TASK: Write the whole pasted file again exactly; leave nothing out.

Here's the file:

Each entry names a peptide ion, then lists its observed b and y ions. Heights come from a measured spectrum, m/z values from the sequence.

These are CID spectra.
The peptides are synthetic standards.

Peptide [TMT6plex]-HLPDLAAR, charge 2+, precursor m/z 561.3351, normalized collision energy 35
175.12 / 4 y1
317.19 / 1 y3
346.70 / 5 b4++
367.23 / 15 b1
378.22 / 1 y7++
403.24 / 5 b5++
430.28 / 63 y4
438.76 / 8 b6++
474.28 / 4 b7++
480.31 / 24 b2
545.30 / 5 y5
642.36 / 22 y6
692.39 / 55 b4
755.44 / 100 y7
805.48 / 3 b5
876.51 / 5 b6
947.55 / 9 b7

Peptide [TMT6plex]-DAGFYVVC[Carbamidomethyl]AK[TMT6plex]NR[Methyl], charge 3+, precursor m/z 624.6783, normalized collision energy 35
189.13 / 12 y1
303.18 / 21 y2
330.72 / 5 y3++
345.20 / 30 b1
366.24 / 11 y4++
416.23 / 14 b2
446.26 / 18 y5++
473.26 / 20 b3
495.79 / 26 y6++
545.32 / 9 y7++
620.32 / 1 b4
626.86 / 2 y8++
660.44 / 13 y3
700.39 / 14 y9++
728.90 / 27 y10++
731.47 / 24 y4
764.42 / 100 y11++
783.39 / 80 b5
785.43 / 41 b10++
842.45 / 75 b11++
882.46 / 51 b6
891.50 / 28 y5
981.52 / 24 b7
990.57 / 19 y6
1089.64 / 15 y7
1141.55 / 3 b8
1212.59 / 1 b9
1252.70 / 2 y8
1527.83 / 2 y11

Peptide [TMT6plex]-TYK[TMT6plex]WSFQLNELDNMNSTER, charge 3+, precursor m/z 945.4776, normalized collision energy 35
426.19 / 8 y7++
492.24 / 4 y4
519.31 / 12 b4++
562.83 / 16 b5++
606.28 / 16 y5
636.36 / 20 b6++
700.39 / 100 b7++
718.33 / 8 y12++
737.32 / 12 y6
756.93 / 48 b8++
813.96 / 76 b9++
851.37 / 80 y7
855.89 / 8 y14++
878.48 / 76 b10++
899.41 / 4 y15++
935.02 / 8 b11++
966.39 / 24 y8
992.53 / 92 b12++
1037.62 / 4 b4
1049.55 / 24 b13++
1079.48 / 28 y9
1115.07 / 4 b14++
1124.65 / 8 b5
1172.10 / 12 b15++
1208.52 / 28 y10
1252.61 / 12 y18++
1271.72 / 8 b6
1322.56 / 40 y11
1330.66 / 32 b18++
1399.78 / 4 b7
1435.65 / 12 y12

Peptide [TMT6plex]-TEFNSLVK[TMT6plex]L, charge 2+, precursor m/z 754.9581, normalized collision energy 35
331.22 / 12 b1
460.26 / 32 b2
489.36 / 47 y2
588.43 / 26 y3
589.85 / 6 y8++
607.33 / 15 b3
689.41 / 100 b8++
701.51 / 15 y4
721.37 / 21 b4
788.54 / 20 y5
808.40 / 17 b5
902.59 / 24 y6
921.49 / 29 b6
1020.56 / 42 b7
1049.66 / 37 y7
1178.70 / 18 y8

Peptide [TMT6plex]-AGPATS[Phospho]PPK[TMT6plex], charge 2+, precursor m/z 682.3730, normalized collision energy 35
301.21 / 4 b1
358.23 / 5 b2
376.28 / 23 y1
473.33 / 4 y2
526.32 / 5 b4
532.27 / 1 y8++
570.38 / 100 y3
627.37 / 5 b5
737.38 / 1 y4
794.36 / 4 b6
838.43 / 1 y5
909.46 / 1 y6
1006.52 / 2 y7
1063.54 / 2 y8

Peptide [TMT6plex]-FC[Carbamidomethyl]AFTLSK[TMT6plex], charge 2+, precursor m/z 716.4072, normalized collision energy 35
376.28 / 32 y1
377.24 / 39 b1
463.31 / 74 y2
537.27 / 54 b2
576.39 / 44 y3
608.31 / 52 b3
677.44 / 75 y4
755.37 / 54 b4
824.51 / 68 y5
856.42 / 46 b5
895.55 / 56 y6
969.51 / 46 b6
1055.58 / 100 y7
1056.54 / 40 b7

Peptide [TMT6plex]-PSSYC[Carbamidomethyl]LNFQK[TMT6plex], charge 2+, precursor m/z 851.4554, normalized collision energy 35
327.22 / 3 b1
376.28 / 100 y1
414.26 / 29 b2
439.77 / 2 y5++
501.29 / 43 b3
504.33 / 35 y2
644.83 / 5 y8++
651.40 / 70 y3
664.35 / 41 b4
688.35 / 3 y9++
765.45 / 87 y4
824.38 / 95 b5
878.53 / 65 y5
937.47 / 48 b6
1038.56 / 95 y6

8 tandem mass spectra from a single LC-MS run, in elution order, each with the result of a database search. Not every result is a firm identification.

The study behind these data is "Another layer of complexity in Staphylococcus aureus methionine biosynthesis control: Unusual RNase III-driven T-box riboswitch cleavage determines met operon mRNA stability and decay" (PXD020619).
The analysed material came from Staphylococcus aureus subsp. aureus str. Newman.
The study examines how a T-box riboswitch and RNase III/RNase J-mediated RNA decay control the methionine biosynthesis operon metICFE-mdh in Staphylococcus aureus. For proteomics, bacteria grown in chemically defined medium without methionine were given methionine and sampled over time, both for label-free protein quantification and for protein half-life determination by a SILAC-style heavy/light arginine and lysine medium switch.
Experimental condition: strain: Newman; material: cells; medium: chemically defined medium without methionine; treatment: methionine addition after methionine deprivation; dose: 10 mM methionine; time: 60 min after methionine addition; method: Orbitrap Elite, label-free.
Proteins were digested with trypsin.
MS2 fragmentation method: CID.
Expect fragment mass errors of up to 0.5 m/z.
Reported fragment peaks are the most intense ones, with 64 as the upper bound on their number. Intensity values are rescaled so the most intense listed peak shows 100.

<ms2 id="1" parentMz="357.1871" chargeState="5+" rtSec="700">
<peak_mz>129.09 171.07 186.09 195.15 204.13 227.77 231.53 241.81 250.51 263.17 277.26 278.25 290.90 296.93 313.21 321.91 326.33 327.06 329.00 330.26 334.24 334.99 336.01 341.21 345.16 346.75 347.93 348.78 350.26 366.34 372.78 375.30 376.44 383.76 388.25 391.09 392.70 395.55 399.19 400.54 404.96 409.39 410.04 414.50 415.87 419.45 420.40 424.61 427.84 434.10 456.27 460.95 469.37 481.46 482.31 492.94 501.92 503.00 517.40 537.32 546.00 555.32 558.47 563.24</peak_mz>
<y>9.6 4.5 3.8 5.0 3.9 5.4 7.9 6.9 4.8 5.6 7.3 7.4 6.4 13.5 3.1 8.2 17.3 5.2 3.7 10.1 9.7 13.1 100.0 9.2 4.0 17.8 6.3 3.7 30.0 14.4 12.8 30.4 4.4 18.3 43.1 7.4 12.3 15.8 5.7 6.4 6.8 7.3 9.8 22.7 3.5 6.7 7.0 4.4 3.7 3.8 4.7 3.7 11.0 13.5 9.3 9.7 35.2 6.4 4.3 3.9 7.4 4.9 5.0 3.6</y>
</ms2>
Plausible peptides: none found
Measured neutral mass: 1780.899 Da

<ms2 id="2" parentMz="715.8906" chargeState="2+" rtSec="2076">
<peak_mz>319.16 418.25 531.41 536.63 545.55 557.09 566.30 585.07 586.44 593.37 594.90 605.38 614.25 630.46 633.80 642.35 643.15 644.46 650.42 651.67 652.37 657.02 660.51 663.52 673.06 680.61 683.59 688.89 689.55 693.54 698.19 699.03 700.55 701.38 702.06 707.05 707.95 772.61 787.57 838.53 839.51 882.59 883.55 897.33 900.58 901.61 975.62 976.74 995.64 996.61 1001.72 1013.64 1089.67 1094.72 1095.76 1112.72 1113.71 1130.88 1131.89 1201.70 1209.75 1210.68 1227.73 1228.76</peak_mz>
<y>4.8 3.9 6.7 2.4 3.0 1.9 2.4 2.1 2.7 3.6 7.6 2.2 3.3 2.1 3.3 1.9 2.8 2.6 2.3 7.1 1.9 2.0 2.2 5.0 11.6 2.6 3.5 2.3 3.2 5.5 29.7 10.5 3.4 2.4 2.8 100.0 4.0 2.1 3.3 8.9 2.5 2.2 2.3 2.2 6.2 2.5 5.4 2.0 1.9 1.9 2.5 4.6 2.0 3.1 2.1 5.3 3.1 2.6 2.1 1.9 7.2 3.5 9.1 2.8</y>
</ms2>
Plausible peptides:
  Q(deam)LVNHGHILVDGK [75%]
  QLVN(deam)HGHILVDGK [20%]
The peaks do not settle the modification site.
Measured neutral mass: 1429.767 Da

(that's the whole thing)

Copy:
Each entry names a peptide ion, then lists its observed b and y ions. Heights come from a measured spectrum, m/z values from the sequence.

These are CID spectra.
The peptides are synthetic standards.

Peptide [TMT6plex]-HLPDLAAR, charge 2+, precursor m/z 561.3351, normalized collision energy 35
175.12 / 4 y1
317.19 / 1 y3
346.70 / 5 b4++
367.23 / 15 b1
378.22 / 1 y7++
403.24 / 5 b5++
430.28 / 63 y4
438.76 / 8 b6++
474.28 / 4 b7++
480.31 / 24 b2
545.30 / 5 y5
642.36 / 22 y6
692.39 / 55 b4
755.44 / 100 y7
805.48 / 3 b5
876.51 / 5 b6
947.55 / 9 b7

Peptide [TMT6plex]-DAGFYVVC[Carbamidomethyl]AK[TMT6plex]NR[Methyl], charge 3+, precursor m/z 624.6783, normalized collision energy 35
189.13 / 12 y1
303.18 / 21 y2
330.72 / 5 y3++
345.20 / 30 b1
366.24 / 11 y4++
416.23 / 14 b2
446.26 / 18 y5++
473.26 / 20 b3
495.79 / 26 y6++
545.32 / 9 y7++
620.32 / 1 b4
626.86 / 2 y8++
660.44 / 13 y3
700.39 / 14 y9++
728.90 / 27 y10++
731.47 / 24 y4
764.42 / 100 y11++
783.39 / 80 b5
785.43 / 41 b10++
842.45 / 75 b11++
882.46 / 51 b6
891.50 / 28 y5
981.52 / 24 b7
990.57 / 19 y6
1089.64 / 15 y7
1141.55 / 3 b8
1212.59 / 1 b9
1252.70 / 2 y8
1527.83 / 2 y11

Peptide [TMT6plex]-TYK[TMT6plex]WSFQLNELDNMNSTER, charge 3+, precursor m/z 945.4776, normalized collision energy 35
426.19 / 8 y7++
492.24 / 4 y4
519.31 / 12 b4++
562.83 / 16 b5++
606.28 / 16 y5
636.36 / 20 b6++
700.39 / 100 b7++
718.33 / 8 y12++
737.32 / 12 y6
756.93 / 48 b8++
813.96 / 76 b9++
851.37 / 80 y7
855.89 / 8 y14++
878.48 / 76 b10++
899.41 / 4 y15++
935.02 / 8 b11++
966.39 / 24 y8
992.53 / 92 b12++
1037.62 / 4 b4
1049.55 / 24 b13++
1079.48 / 28 y9
1115.07 / 4 b14++
1124.65 / 8 b5
1172.10 / 12 b15++
1208.52 / 28 y10
1252.61 / 12 y18++
1271.72 / 8 b6
1322.56 / 40 y11
1330.66 / 32 b18++
1399.78 / 4 b7
1435.65 / 12 y12

Peptide [TMT6plex]-TEFNSLVK[TMT6plex]L, charge 2+, precursor m/z 754.9581, normalized collision energy 35
331.22 / 12 b1
460.26 / 32 b2
489.36 / 47 y2
588.43 / 26 y3
589.85 / 6 y8++
607.33 / 15 b3
689.41 / 100 b8++
701.51 / 15 y4
721.37 / 21 b4
788.54 / 20 y5
808.40 / 17 b5
902.59 / 24 y6
921.49 / 29 b6
1020.56 / 42 b7
1049.66 / 37 y7
1178.70 / 18 y8

Peptide [TMT6plex]-AGPATS[Phospho]PPK[TMT6plex], charge 2+, precursor m/z 682.3730, normalized collision energy 35
301.21 / 4 b1
358.23 / 5 b2
376.28 / 23 y1
473.33 / 4 y2
526.32 / 5 b4
532.27 / 1 y8++
570.38 / 100 y3
627.37 / 5 b5
737.38 / 1 y4
794.36 / 4 b6
838.43 / 1 y5
909.46 / 1 y6
1006.52 / 2 y7
1063.54 / 2 y8

Peptide [TMT6plex]-FC[Carbamidomethyl]AFTLSK[TMT6plex], charge 2+, precursor m/z 716.4072, normalized collision energy 35
376.28 / 32 y1
377.24 / 39 b1
463.31 / 74 y2
537.27 / 54 b2
576.39 / 44 y3
608.31 / 52 b3
677.44 / 75 y4
755.37 / 54 b4
824.51 / 68 y5
856.42 / 46 b5
895.55 / 56 y6
969.51 / 46 b6
1055.58 / 100 y7
1056.54 / 40 b7

Peptide [TMT6plex]-PSSYC[Carbamidomethyl]LNFQK[TMT6plex], charge 2+, precursor m/z 851.4554, normalized collision energy 35
327.22 / 3 b1
376.28 / 100 y1
414.26 / 29 b2
439.77 / 2 y5++
501.29 / 43 b3
504.33 / 35 y2
644.83 / 5 y8++
651.40 / 70 y3
664.35 / 41 b4
688.35 / 3 y9++
765.45 / 87 y4
824.38 / 95 b5
878.53 / 65 y5
937.47 / 48 b6
1038.56 / 95 y6

8 tandem mass spectra from a single LC-MS run, in elution order, each with the result of a database search. Not every result is a firm identification.

The study behind these data is "Another layer of complexity in Staphylococcus aureus methionine biosynthesis control: Unusual RNase III-driven T-box riboswitch cleavage determines met operon mRNA stability and decay" (PXD020619).
The analysed material came from Staphylococcus aureus subsp. aureus str. Newman.
The study examines how a T-box riboswitch and RNase III/RNase J-mediated RNA decay control the methionine biosynthesis operon metICFE-mdh in Staphylococcus aureus. For proteomics, bacteria grown in chemically defined medium without methionine were given methionine and sampled over time, both for label-free protein quantification and for protein half-life determination by a SILAC-style heavy/light arginine and lysine medium switch.
Experimental condition: strain: Newman; material: cells; medium: chemically defined medium without methionine; treatment: methionine addition after methionine deprivation; dose: 10 mM methionine; time: 60 min after methionine addition; method: Orbitrap Elite, label-free.
Proteins were digested with trypsin.
MS2 fragmentation method: CID.
Expect fragment mass errors of up to 0.5 m/z.
Reported fragment peaks are the most intense ones, with 64 as the upper bound on their number. Intensity values are rescaled so the most intense listed peak shows 100.

<ms2 id="1" parentMz="357.1871" chargeState="5+" rtSec="700">
<peak_mz>129.09 171.07 186.09 195.15 204.13 227.77 231.53 241.81 250.51 263.17 277.26 278.25 290.90 296.93 313.21 321.91 326.33 327.06 329.00 330.26 334.24 334.99 336.01 341.21 345.16 346.75 347.93 348.78 350.26 366.34 372.78 375.30 376.44 383.76 388.25 391.09 392.70 395.55 399.19 400.54 404.96 409.39 410.04 414.50 415.87 419.45 420.40 424.61 427.84 434.10 456.27 460.95 469.37 481.46 482.31 492.94 501.92 503.00 517.40 537.32 546.00 555.32 558.47 563.24</peak_mz>
<y>9.6 4.5 3.8 5.0 3.9 5.4 7.9 6.9 4.8 5.6 7.3 7.4 6.4 13.5 3.1 8.2 17.3 5.2 3.7 10.1 9.7 13.1 100.0 9.2 4.0 17.8 6.3 3.7 30.0 14.4 12.8 30.4 4.4 18.3 43.1 7.4 12.3 15.8 5.7 6.4 6.8 7.3 9.8 22.7 3.5 6.7 7.0 4.4 3.7 3.8 4.7 3.7 11.0 13.5 9.3 9.7 35.2 6.4 4.3 3.9 7.4 4.9 5.0 3.6</y>
</ms2>
Plausible peptides: none found
Measured neutral mass: 1780.899 Da

<ms2 id="2" parentMz="715.8906" chargeState="2+" rtSec="2076">
<peak_mz>319.16 418.25 531.41 536.63 545.55 557.09 566.30 585.07 586.44 593.37 594.90 605.38 614.25 630.46 633.80 642.35 643.15 644.46 650.42 651.67 652.37 657.02 660.51 663.52 673.06 680.61 683.59 688.89 689.55 693.54 698.19 699.03 700.55 701.38 702.06 707.05 707.95 772.61 787.57 838.53 839.51 882.59 883.55 897.33 900.58 901.61 975.62 976.74 995.64 996.61 1001.72 1013.64 1089.67 1094.72 1095.76 1112.72 1113.71 1130.88 1131.89 1201.70 1209.75 1210.68 1227.73 1228.76</peak_mz>
<y>4.8 3.9 6.7 2.4 3.0 1.9 2.4 2.1 2.7 3.6 7.6 2.2 3.3 2.1 3.3 1.9 2.8 2.6 2.3 7.1 1.9 2.0 2.2 5.0 11.6 2.6 3.5 2.3 3.2 5.5 29.7 10.5 3.4 2.4 2.8 100.0 4.0 2.1 3.3 8.9 2.5 2.2 2.3 2.2 6.2 2.5 5.4 2.0 1.9 1.9 2.5 4.6 2.0 3.1 2.1 5.3 3.1 2.6 2.1 1.9 7.2 3.5 9.1 2.8</y>
</ms2>
Plausible peptides:
  Q(deam)LVNHGHILVDGK [75%]
  QLVN(deam)HGHILVDGK [20%]
The peaks do not settle the modification site.
Measured neutral mass: 1429.767 Da